In March 1929, the assets and operations of American Railway Express Inc. were transferred to Railway Express Agency (REA). REA was owned by 86 railroads in proportion to the express traffic on their lines; no one railroad or group of railroads controlled the agency. In response to customer demand, REA added a Chicago, Illinois-based refrigerator car line. In 1927, REA began an Air Express Division.[2] In 1938, the remainder of Southern Express also joined the consolidated REA.

Post-World War II[edit]

Due to rate increases, express operations remained profitable into the 1950s. REA concentrated on express refrigerator service after 1940, and continued to expand its fleet of express reefers until the mid- to late-1950s, business declined dramatically owing to competition from refrigerated motor trucks. By this time, overall rail express volume had also decreased substantially.

REA baggage car detail.
Railway Express Agency worker, WWII safety poster

In 1959, REA negotiated a new contract allowing it to use any mode of transportation. It also acquired rights to allow continued service by truck freight after passenger trains were discontinued. REA unsuccessfully attempted entering the piggyback and container business. Another blow came when the Civil Aeronautics Board terminated REA's exclusive agreement with the airlines for air express.

REA Express and decline[edit]

In the early 1960s Railway Express Agency was renamed REA Express.[3] By 1965 many of REA's refrigerator cars, now stripped of their refrigeration equipment, were in lease service as bulk mail carriers. Many were relegated to work train service.

In 1969, after several years of losses, REA was sold to five of its corporate officers. By then its entire business constituted less than 10% of all intercity parcel traffic, while 10% of its business moved by rail.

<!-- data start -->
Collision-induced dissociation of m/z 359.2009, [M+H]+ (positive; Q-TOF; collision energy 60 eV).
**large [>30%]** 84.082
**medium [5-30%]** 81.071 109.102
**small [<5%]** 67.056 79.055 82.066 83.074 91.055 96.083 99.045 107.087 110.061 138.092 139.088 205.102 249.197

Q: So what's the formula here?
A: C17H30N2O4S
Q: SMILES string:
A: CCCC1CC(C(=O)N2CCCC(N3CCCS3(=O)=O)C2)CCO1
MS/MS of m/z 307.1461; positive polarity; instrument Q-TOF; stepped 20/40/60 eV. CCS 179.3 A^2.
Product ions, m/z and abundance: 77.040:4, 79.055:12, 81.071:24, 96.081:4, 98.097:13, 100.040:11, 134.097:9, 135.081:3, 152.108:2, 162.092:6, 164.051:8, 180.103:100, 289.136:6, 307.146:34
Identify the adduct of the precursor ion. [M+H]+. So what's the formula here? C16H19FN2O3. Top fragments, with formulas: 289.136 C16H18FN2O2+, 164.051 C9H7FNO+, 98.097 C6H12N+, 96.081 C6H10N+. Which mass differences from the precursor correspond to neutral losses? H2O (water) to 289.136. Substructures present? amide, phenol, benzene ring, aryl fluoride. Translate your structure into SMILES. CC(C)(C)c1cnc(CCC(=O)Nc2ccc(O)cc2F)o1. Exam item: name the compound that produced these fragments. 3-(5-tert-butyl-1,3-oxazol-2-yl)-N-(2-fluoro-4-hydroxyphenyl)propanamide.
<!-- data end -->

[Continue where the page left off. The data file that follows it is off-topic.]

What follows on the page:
REA Express became embroiled in extensive litigation with the railroads and the United Parcel Service as well as with the Brotherhood of Railway Workers' Union. In November 1975, REA Express terminated operations and filed for bankruptcy. During the strike in October 1974, the first Altair 8800 microcomputer was lost. It had been shipped from Albuquerque to Popular Electronics magazine in New York via REA and never arrived.[4]


  1. ^ Technology, Invention, and Innovation collections Archived 2010-03-11 at the Wayback Machine
  2. ^ p.589 The World Almanac and Book of Facts Abe Books
  3. ^ Winter 1962-1963 Central of Georgia Railway timetable states "Railway Express Agency has a new name R E A Express."
  4. ^ Les Solomon, "Solomon's Memory", Digital Deli, 1984
  • The Historical Guide to North American Railroads, George Drury, ed. Kalmbach Publishing Co. 1985 edition
  • The Adams Express Company: 150 Years (corporate history largely devoted to its rail-express past)

External links[edit]

  • NRHS Archives: Railway Express Agency
  • North East Rails: Railway Express Agency
  • Drury, George H. (2006-06-05). "Railway Express Agency: Yesterday's Federal Express". Trains Magazine. Kalmbach Publishing.